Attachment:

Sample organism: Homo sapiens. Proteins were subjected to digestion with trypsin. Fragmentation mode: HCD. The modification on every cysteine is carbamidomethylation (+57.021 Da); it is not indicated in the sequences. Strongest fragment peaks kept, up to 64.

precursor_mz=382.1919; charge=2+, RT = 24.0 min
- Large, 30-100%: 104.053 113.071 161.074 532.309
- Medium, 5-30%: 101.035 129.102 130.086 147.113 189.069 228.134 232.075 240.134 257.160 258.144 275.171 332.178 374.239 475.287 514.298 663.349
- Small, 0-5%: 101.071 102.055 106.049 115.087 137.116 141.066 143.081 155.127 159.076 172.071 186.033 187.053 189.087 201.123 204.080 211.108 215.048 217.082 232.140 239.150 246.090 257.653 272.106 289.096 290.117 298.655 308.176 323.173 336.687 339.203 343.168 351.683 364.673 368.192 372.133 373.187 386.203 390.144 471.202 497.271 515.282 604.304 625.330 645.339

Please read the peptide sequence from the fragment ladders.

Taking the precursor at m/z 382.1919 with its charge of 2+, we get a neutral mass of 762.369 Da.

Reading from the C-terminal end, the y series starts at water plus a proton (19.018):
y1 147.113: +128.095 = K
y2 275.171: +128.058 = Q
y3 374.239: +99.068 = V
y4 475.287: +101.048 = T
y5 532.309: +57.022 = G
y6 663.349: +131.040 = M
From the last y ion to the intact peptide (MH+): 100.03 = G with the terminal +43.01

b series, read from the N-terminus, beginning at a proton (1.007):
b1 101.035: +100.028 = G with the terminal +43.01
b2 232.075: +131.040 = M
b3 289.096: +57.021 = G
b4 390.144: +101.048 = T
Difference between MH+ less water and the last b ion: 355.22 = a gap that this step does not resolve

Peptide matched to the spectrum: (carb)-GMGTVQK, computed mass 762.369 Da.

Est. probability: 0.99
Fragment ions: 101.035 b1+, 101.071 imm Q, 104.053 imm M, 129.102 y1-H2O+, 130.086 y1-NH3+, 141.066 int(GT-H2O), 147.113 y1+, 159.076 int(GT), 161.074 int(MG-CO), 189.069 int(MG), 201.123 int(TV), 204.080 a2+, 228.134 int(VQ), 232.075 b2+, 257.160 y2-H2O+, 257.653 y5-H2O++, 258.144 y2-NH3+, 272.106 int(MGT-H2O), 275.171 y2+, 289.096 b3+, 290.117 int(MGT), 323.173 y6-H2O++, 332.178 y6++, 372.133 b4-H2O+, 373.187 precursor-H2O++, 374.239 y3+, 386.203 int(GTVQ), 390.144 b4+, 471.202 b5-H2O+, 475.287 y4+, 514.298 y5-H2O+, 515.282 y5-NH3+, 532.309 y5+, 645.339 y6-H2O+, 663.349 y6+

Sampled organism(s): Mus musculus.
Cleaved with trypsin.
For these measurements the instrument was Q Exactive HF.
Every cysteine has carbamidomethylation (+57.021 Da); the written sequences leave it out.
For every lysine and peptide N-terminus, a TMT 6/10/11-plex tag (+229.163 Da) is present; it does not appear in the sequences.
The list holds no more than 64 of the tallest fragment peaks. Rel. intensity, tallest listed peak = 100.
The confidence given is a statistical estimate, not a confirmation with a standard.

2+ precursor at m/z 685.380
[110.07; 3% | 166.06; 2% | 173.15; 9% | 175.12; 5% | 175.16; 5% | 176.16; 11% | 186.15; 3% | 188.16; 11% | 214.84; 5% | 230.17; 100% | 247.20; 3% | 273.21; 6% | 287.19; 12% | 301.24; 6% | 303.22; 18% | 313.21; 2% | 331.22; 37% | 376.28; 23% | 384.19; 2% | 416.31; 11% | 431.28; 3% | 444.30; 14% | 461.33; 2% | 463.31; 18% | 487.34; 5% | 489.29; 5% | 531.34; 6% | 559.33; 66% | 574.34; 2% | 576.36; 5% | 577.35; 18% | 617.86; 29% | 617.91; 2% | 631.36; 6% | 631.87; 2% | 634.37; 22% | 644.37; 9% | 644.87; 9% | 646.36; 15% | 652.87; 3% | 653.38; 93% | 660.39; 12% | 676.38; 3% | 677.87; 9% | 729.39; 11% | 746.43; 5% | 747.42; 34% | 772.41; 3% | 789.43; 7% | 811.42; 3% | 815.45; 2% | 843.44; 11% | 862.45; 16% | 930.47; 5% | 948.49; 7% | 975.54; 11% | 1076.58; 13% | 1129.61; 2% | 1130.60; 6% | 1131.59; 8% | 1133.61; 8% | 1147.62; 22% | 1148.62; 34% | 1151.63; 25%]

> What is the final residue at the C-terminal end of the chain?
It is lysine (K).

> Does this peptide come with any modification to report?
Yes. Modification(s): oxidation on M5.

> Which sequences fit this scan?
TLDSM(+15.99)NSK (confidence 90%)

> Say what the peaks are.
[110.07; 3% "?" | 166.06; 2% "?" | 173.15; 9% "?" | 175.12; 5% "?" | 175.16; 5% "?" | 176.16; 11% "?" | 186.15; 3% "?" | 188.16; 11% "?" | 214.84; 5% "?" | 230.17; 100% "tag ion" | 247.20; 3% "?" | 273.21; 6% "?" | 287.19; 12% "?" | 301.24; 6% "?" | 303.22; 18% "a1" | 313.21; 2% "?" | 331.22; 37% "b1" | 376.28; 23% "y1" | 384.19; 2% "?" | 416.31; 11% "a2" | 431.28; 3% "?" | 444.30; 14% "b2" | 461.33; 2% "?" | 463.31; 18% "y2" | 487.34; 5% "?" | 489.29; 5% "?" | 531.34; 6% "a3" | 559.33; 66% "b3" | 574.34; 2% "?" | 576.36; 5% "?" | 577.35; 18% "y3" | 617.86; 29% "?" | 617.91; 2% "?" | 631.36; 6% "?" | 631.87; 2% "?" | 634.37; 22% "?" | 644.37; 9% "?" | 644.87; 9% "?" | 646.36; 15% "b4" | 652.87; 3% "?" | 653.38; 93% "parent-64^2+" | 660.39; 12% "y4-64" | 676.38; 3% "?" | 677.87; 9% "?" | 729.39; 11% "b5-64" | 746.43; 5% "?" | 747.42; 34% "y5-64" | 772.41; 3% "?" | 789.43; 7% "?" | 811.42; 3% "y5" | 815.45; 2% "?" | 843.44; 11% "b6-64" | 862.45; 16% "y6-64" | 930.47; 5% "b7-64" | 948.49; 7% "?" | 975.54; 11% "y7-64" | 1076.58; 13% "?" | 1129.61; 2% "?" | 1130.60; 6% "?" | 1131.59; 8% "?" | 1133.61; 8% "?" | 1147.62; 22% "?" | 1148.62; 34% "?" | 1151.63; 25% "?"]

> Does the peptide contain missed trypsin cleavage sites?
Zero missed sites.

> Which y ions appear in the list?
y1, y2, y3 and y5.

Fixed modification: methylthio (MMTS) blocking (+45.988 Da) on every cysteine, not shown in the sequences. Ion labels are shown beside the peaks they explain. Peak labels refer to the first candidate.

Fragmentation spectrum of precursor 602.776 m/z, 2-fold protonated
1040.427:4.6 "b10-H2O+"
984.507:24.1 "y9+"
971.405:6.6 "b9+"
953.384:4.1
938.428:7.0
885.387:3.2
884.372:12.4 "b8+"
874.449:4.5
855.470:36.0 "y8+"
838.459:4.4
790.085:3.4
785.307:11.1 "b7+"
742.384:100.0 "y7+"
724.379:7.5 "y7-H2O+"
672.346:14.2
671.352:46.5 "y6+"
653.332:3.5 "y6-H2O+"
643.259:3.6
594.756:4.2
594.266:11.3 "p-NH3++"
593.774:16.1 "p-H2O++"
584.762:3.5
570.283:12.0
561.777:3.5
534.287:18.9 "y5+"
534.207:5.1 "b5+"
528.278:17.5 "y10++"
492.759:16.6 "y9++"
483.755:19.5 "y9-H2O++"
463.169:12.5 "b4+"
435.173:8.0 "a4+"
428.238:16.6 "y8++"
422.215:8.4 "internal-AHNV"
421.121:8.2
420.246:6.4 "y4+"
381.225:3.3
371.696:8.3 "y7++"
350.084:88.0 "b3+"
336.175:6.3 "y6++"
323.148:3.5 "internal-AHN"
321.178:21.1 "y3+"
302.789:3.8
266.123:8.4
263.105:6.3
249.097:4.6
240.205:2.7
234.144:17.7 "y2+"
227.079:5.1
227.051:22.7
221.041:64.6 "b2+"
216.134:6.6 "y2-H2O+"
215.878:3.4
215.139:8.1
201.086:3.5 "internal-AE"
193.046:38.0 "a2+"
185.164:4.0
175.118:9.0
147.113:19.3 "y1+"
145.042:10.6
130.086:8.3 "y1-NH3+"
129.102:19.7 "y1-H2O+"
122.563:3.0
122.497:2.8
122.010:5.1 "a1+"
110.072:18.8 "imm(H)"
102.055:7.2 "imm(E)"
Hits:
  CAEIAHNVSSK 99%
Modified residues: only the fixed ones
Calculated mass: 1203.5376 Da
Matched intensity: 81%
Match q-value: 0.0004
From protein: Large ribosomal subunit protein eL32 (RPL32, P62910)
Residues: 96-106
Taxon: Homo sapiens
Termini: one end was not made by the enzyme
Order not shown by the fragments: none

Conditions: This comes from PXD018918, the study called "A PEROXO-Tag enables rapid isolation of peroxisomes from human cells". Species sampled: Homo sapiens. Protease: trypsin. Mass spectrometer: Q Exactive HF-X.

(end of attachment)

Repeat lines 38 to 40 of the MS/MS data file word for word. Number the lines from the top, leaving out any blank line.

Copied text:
> Which sequences fit this scan?
TLDSM(+15.99)NSK (confidence 90%)

> Say what the peaks are.